With the innate social nature of the Web, it’s interesting that no one has pioneered the concept of crowd sourced advertising yet. Every year, marketers and brands spend millions on focus groups trying to figure out what works most effectively to grab consumers’ attention. Unlike a billboard or regular TV commercial, online advertising allows for a two-way direct interchange of information between the consumer and the advertiser, but are we leveraging this channel to its full capacity?
Many print magazines have “Letters” pages, where readers can provide feedback on specific articles. Stories posted online include a “Comments” section for readers to provide their immediate reaction and perspective. Even Facebook gives users the option of letting their friends know what they like with a new thumbs up/down feature.
What if advertisers started asking the same of their audience? Are advertisements all that different from the rest of the content available on the Web?
Today’s digital savvy consumer is no longer interested in the one-way broadcasting model of advertising. It’s time to enter a new stage of advertising where the consumer is engaged in an interactive experience.
The goal of advertising is to cultivate brand awareness and ultimately lead to a purchase. Online, we measure this in terms of clicks, but what if we started to factor in elements such as popularity or positive feedback. Wouldn’t that be more useful than a random click that provides no information about whether the consumer engaged with the advertising content.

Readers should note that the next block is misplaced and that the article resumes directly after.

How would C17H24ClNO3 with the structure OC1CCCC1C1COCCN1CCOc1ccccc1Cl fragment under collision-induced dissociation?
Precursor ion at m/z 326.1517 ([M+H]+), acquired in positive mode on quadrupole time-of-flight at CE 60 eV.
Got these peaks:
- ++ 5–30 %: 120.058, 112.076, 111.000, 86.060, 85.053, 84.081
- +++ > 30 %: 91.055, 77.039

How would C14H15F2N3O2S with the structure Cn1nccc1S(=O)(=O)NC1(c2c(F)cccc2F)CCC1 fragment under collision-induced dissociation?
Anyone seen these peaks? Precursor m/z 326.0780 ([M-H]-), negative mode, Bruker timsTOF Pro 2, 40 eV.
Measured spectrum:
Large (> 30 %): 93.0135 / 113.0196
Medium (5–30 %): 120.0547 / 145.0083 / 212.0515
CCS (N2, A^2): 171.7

The current CPM-based model for ad measurement places value on a click that isn’t necessarily effective. It implies a level of value without any buy-in from the consumer, while making assumptions about its success. Why don’t advertisements or landing pages, ask if the ad was relevant? Or provide an opportunity for the viewers to provide comments or ratings? That way, the click has real value, the consumer feels more involved, and more importantly, they have been engaged.
By integrating a ratings or commenting system, the consumer can provide insight that will ultimately result in advertisements that are relevant to their needs and interests. At the same time, marketers gain first-hand knowledge into what their customers are interested in, while generating awareness for their brand. This type of ratings system works for Amazon’s recommendation system, so why not for advertising? Consumers generally want to see more of what they like.
Digg recently announced a similar concept with Digg Ads, which allows users to digg advertorial content the same way they currently digg editorial content. According to Digg, Intel’s recent “We Are Rock Stars” ad got more than 1,500 Diggs. Under Diggs new model, the more an ad is dugg the higher it’ll be placed in the rankings, mixed in with the editorial content. The more an ad is dugg, the less the advertiser has to pay, putting the onus of original, memorable advertorial content on the advertiser.
Digg is definitely on the right track, but it’s important to integrate this concept into advertisement on third party sites as well. We’ve heard a ton about engagement, customization and overall just giving the consumer more of what they want to increase online ad effectiveness.
Crowdsourcing isn’t a new concept, but with brands constantly seeking more interaction with the consumers, perhaps it’s a simple idea that advertisers should evaluate as the new generation focus group.